Source: http://centreforaviation.com/, Centre for Aviation
By Rory Jones and Robert Wall
Budget airlines have gutted the short-haul businesses at established network rivals from Singapore Airlines Ltd. to Air France-KLM SA.
Now a new breed of low-cost operators, armed with more fuel-efficient planes, is threatening to do the same to most big airlines’ most profitable business: long-haul flying.
The emergence of intercontinental discount airlines also represents the first serious low-cost challenge to the Middle East’s rapid-growth airlines, including Emirates Airline and Qatar Airways Ltd. Their focus on connecting continents had left them less exposed to the emergence of the region’s short-haul budget carriers such as Air Arabia Co.
Cebu Air Inc.’s Cebu Pacific began operations from Manila to Dubai last year, targeting the Persian Gulf region’s large Filipino diaspora. The carrier is using Airbus Group NV A330s in a high-capacity, nine-abreast configuration seating 436 to keep costs low.
Emirates quit flying to Clark International Airport, about 60 miles from Manila, after just six months of operations earlier this year, in part due to increased capacity that was also bolstered by Philippine Airlines Inc.
Emirates President Tim Clark is a believer in the discount model, even though his airline is more famous for luxury amenities than low frills. “I think it is a question of time,” he said.
Closer to home, flynas, a Saudi Arabia-based discount airline, has launched services to the U.K., North Africa and Asia.
“Price-sensitive passengers will choose us for connecting flights,” said Wael Al Sarhan, the marketing director for flynas. “We have the edge,” he added, as the airline offers return fares to London for GBP200 ($334), about half the typical ticket price offered by its regional peers.
It isn’t uniformly accepted that low-fare competition is inevitable on intercontinental routes, though. “You cannot pack people like a sardine can,” Qatar Airways Chief Executive Akbar Al Baker told reporters in October. “I don’t think it will work.”
Among the challenges to the discount model on long routes: Many cost-saving techniques used by short-haul operators can’t be replicated. Discount carriers like Southwest Airlines Co. and Ryanair Holdings PLC, the U.S. and European leaders, try to get planes unloaded and back in the air quickly. That is harder to do on intercontinental flights, which face more departure restrictions.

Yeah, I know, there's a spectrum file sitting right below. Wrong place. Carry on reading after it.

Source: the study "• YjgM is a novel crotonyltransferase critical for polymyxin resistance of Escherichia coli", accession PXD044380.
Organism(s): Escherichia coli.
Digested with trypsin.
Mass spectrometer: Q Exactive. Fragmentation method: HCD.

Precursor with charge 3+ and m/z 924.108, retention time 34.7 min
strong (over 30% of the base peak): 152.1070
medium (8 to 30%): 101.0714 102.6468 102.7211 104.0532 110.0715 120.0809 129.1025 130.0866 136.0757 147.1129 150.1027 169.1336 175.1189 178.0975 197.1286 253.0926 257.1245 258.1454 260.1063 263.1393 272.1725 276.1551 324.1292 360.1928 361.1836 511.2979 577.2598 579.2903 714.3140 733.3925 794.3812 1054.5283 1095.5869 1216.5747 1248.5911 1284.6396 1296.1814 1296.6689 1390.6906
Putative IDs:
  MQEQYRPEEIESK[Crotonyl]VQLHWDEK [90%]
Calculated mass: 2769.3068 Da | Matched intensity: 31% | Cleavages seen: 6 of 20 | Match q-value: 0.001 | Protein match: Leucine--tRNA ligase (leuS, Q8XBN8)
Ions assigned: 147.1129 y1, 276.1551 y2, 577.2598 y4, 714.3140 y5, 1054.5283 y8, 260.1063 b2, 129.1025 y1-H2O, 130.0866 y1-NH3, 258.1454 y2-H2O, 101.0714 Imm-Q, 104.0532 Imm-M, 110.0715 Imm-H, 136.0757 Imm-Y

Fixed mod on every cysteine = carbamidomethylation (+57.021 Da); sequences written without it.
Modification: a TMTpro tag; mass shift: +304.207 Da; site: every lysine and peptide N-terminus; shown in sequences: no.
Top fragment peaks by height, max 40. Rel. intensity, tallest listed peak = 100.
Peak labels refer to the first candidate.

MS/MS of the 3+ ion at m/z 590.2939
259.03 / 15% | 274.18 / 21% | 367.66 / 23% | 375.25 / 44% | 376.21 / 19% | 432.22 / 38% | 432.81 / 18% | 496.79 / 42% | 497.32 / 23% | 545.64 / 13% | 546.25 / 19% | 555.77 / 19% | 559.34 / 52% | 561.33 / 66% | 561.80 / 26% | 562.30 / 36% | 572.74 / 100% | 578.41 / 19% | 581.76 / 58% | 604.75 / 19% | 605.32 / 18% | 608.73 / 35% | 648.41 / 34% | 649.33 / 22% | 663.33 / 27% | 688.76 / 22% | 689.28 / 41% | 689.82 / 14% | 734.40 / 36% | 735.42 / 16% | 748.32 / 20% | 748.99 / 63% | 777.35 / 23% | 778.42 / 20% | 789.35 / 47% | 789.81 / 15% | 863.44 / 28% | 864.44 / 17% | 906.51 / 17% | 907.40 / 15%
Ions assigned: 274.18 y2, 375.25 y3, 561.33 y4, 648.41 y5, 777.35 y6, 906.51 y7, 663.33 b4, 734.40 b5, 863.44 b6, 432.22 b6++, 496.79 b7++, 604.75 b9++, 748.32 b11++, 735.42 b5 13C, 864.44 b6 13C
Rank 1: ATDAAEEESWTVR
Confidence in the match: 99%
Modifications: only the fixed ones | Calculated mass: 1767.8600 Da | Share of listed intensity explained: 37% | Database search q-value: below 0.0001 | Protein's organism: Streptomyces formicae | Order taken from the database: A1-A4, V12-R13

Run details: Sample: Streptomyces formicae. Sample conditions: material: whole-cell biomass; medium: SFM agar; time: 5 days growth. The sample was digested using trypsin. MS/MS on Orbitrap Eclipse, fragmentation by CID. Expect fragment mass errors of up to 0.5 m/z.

Getting more favorable labor contracts also has pitfalls. Norwegian Air Shuttle A/S’s efforts to expand to North America using offshore contracts have drawn fierce opposition from the U.S. pilots union, the Air Line Pilots Association. The union has argued that the carrier employed unfair labor practices through its Irish registration, a charge the company rejects.
Trying to bring discount operations to long-haul flying may be in vogue, but it isn’t a new idea. For many Americans and Europeans, the Skytrain service set up by British aviation pioneer Freddie Laker was their first opportunity to afford trans-Atlantic flights in the early 1980s. The airline connected cities such as London with New York and Los Angeles.
The business eventually failed amid an economic downturn in the 1980s and price cuts by network carriers in response to Mr. Laker’s service.
More recent attempts included AirAsia X Bhd’s flights to London and Paris from Kuala Lumpur, which were scrapped in 2012 after management realized it couldn’t make money on the routes using the gas-guzzling Airbus A340.
A new generation of more fuel-efficient, long-range jets from Boeing and Airbus is spurring the concept’s revival. Norwegian Air CEO Bjørn Kjos said the business only works with jets like the Boeing 787 Dreamliners he is betting on or the Airbus A350. AirAsia X will test the European market again using twin-engine Airbus A330s.
Norwegian, whose long-haul network links Scandinavian capitals with the U.S. and Asia, plans to start London-to-Los Angeles service July 2, with New York and Fort Lauderdale, Fla., to follow.
British Airways, whose parent, International Consolidated Airlines Group SA, derives most of its profit from trans-Atlantic flights, isn’t worried about the newcomer so far.
IAG CEO Willie Walsh has said that some of the rock-bottom teaser fares are simply unprofitable given mandatory flight charges, such as the U.K.’s passenger tax, which can add as much as GBP188 to each ticket. In other instances, British Airways’ sale fares can match what rivals offer, he said.
A more serious threat to British Airways could be an oft-discussed push by Ryanair CEO Michael O’Leary to begin a long-haul business. Mr. O’Leary said he is waiting for prices of the more fuel-efficient planes to drop.
Slow to respond to the budget-airline threat in their short-haul operations, network carriers want to avoid repeating that mistake.
Deutsche Lufthansa AG has converted some of its Airbus A340-300 long-range planes to squeeze in more seats, and Air France is doing the same with its Boeing 777 wide-bodies.
Whereas short-haul discount airlines generally focus on all-economy cabin configurations, most airlines are adopting a different approach for multihour flights.
David Neeleman, founder of Brazil’s Azul Linhas Aéreas Brasileiras SA, said his proposed long-haul budget operations will feature 35 business-class seats and 50 extra-legroom economy seats because 60% of the carrier’s business is corporate travel. Azul expects profitability on long-haul routes to outpace that on its domestic network, Mr. Neeleman said. “I think we are going to stimulate a lot of traffic.”
Daniel Michaels in Frankfurt and Susan Carey in Chicago contributed to this article.